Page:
The Bancroft Strategy

by Robert Ludlum

Hardcover, 2006



When Todd Belknap - a field agent for Consular Operations with a reputation as something of a cowboy - is cut loose from the agency after an operation goes wrong, his best friend and fellow agent is abducted in Lebanon by a vicious militia group. When the government refuses to help, Belknap decides to take matters into his own hands. Meanwhile, hedge fund analyst Andrea Newton gets an unexpected call - she has been left six million dollars by a cousin she's never met. But there's one condition: she must agree to sit on the board of the Newton foundation, a charitable organization run by the family patriarch, Paul Newton. Having never even met the family - her mother was married only briefly and cut all contact many years ago - Andrea is intrigued. But the foundation, supposedly dedicated to doing good deeds, appears less and less benign the more deeply involved she gets... What exactly is their involvement with the 'Genesis' - a mysterious group working to destabilize the geopolitical balance at the risk of millions of lives? As events escalate, Todd and Andrea must form an uneasy alliance if they are to uncover the truth behind 'Genesis' - before it's too late.… (more)


(130 ratings; 3.5)

User reviews

LibraryThing member labelleaurore
I didn't finish this one, a bit too heavy as I was turning the pages. Too bad because the beginning was so entertaining...
LibraryThing member mantooth
Ludlum spy thriller written by his estate. The book was long and slow to read, don't recommend reading books by the estate or other ghost writers. This story can not be compared to his original books.
LibraryThing member readingwithtea
“We have taken possession of the package, the note said. Enjoy your stay. Yet what truly made his blood freeze was the sign-off: GENESIS.”

Todd Belknap, experienced field agent for an undisclosed governmental agency, is incensed when his plans go awry and he is fired. On the same night that his own operation goes off course, his mentor and best friend is kidnapped on a similar assignment. Belknap refuses to abandon him and sets off to track him down.

Andrea Bancroft has long been separated from her moneyed clan after her parents divorced and the clan shunned the wife and daughter. Now, however, she’s been offered a place on the board and is intrigued by the foundation’s charitable work and the enigmatic leader…

I read a lot of these multi-continental, ex-CIA agent saves the world, rich foundation is actually evil thrillers, but this was a particularly well-constructed one. There were two narrator perspectives, but we didn’t flick back and forth between them at motion-sickness-inducing frequency. Yes the ending is totally predictable but the baddie is not AT ALL. The writing was high quality without being difficult – Ludlum’s reputation as the thinking man’s thriller writer (along with Harris) appears entirely deserved on the basis of this book.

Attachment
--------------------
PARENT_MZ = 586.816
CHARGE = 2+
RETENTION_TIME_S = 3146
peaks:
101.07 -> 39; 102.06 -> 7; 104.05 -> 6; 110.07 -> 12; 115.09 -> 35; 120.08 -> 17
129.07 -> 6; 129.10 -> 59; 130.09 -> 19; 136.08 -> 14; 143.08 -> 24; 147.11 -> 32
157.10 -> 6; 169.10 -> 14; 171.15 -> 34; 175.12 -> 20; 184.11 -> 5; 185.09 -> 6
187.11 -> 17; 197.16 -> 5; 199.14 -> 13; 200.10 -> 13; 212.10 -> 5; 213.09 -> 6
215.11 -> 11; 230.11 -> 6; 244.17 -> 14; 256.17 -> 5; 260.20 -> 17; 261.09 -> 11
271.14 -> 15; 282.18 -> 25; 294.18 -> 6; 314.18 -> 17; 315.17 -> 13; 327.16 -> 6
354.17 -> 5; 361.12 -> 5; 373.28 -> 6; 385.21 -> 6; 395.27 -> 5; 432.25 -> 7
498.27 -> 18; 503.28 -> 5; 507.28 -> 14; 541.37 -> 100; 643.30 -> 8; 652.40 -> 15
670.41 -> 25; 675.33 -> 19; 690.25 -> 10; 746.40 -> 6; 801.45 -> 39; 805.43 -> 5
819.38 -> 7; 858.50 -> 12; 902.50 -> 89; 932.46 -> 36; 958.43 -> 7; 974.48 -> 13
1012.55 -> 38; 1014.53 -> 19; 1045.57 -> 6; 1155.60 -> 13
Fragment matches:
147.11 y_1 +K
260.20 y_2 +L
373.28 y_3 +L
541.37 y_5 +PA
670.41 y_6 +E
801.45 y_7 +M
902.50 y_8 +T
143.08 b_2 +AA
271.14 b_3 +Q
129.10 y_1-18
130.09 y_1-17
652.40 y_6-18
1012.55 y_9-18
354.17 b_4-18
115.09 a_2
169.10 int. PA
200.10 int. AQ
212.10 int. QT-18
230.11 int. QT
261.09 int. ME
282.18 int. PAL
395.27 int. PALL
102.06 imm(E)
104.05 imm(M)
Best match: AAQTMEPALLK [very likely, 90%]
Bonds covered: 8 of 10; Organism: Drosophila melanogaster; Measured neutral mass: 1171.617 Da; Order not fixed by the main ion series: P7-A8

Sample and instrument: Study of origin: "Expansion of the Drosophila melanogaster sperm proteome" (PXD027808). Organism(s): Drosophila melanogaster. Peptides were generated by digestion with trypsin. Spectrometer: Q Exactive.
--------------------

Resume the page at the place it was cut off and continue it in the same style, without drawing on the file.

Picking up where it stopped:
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LibraryThing member Carl_Alves
In this novel, US Intelligence agent Todd Belknap is in Lebanon trying to find an agent who has been kidnapped. On a separate story line, Andrea Bancroft, a hedge fund analyst has been put on the board of her family’s foundation, which has some potentially nefarious dealings. The two story lines intersect in a mess of conspiracy.

One of Ludlum’s weakest points is that many of his novels just have no basis in reality, and this novel suffers from some of these same flaws. Naturally, the Bancroft foundation is an evil, malevolent entity. Nothing about it is remotely believable. There is loads of action and the story moves along, but it’s hard to get past some of these flaws. An enjoyable read but certainly not exceptional.

Carl Alves – author of Blood Street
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LibraryThing member Carl_Alves
This novel takes place in the US Naval Academy, following the death of one of the students after being thrown off the sixth floor of a building. Midshipman First Class Julie Markham is under suspicion of the death. Her father Ev, who teaches history at the Naval Academy is trying to put together a defense for her and figure out who actually killed the student. Meanwhile, security chief Jim Hall is trying to make sure there isn’t a killer on the loose at the Academy. Fighting against this is a group of people hell bent in protecting the institution from scandal, which feels true to life when considering what happened at Penn State.

The writing in this novel felt subpar. Also the story line suffered from a severe lack of believability. It was clear that the author had done his research on the Naval Academy, and that added color to the novel, but the rest of the story was not up to par. Overall, I felt this novel was less than mediocre and I would recommend skipping it.

Carl Alves – author of Blood Street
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St. Martin's Press (2006), 420 pages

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